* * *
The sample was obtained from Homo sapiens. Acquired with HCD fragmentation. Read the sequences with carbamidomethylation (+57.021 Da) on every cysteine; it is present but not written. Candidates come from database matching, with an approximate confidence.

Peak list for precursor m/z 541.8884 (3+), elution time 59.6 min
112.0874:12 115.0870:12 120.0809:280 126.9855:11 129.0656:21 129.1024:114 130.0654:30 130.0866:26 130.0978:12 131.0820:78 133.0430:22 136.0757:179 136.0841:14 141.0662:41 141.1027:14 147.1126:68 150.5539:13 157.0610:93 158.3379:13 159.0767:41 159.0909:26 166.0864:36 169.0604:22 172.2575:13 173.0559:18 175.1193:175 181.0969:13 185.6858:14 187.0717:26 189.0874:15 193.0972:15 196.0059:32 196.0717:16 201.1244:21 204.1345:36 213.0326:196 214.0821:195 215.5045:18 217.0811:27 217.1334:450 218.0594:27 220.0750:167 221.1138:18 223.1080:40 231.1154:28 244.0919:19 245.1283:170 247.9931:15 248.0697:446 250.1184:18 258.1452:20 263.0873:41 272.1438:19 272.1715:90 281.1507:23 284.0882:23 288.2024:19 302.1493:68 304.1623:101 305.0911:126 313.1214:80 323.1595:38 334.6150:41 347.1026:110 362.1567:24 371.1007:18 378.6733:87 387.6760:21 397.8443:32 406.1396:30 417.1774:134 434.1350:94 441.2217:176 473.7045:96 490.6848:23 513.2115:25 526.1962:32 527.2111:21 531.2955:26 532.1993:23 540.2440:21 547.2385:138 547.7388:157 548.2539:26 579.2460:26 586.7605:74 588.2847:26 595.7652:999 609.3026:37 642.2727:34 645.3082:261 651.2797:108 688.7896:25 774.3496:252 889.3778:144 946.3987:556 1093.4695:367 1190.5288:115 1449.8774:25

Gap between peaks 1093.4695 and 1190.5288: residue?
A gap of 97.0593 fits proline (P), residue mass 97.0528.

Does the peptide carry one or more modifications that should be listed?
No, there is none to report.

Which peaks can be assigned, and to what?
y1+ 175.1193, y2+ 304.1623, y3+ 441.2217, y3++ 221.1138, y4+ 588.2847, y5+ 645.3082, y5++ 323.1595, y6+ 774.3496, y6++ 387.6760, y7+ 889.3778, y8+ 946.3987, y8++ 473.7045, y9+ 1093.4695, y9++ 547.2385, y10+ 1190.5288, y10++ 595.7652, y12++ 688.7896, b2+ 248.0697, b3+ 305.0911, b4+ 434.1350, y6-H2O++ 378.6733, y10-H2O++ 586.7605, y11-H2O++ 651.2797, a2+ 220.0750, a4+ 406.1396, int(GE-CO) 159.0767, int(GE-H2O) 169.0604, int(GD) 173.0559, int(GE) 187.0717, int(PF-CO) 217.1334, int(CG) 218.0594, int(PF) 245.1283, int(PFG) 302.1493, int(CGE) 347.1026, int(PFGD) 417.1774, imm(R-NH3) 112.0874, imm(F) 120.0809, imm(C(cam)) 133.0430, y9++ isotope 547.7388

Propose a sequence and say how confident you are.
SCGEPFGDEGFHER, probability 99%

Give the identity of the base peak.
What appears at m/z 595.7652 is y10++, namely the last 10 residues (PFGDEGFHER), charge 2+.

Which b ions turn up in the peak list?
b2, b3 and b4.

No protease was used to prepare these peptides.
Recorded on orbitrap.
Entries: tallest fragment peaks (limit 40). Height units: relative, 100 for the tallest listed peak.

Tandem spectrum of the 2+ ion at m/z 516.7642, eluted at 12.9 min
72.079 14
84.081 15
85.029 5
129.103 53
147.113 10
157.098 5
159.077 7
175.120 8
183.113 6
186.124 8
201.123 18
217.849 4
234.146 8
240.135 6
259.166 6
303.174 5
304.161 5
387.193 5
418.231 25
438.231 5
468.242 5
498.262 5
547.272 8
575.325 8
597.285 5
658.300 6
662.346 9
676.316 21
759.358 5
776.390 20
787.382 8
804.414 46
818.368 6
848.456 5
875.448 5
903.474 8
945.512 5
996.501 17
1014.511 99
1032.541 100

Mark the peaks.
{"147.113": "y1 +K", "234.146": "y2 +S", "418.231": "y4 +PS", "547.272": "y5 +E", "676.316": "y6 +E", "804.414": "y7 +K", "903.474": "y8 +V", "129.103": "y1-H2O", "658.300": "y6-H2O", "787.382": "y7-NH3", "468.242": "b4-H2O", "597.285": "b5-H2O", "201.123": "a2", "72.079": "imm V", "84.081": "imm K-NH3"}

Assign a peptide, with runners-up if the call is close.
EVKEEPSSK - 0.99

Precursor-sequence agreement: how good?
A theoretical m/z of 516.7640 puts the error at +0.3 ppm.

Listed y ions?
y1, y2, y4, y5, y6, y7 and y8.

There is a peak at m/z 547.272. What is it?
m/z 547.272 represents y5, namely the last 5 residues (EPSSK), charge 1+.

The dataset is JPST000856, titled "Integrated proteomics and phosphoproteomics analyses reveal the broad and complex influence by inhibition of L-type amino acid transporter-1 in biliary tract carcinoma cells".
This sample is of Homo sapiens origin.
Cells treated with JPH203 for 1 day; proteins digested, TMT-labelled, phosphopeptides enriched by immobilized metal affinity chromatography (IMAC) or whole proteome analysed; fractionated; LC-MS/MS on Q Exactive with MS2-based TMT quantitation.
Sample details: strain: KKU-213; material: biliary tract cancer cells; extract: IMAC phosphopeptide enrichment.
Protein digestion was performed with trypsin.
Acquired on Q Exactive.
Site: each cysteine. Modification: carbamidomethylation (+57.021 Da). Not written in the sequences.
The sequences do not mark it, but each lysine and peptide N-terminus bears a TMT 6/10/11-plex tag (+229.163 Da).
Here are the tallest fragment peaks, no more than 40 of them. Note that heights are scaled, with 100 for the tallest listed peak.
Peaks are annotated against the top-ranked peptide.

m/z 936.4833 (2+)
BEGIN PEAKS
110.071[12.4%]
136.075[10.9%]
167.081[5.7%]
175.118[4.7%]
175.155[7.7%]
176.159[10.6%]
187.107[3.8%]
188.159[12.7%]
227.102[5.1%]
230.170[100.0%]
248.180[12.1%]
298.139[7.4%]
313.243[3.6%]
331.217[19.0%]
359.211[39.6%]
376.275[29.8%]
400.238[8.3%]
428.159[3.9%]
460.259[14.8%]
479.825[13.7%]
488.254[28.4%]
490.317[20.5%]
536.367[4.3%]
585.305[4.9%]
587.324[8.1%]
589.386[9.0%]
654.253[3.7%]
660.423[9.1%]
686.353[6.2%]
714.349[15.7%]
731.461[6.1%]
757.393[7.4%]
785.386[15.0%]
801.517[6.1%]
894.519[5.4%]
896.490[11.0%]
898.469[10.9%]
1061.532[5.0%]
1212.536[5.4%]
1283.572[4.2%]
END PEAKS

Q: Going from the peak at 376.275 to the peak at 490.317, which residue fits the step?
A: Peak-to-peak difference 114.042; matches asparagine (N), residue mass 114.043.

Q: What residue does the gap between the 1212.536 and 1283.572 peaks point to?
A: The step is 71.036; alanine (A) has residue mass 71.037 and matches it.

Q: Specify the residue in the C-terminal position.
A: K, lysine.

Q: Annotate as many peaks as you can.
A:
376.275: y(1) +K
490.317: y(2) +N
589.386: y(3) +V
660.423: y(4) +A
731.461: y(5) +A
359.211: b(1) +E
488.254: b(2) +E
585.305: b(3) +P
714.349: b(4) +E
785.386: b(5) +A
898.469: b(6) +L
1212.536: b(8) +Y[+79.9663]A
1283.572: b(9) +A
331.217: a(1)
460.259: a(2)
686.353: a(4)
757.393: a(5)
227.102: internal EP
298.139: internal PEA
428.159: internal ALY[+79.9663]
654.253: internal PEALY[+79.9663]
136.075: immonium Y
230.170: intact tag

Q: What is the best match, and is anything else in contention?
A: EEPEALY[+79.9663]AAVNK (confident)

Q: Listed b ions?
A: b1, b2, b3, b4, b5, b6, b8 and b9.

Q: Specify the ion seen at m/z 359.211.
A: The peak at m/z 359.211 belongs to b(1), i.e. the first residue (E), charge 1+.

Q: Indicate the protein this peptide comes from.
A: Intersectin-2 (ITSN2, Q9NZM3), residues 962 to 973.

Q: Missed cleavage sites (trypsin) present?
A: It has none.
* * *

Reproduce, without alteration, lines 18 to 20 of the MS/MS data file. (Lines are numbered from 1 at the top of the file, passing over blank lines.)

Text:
Entries: tallest fragment peaks (limit 40). Height units: relative, 100 for the tallest listed peak.

Tandem spectrum of the 2+ ion at m/z 516.7642, eluted at 12.9 min
72.079 14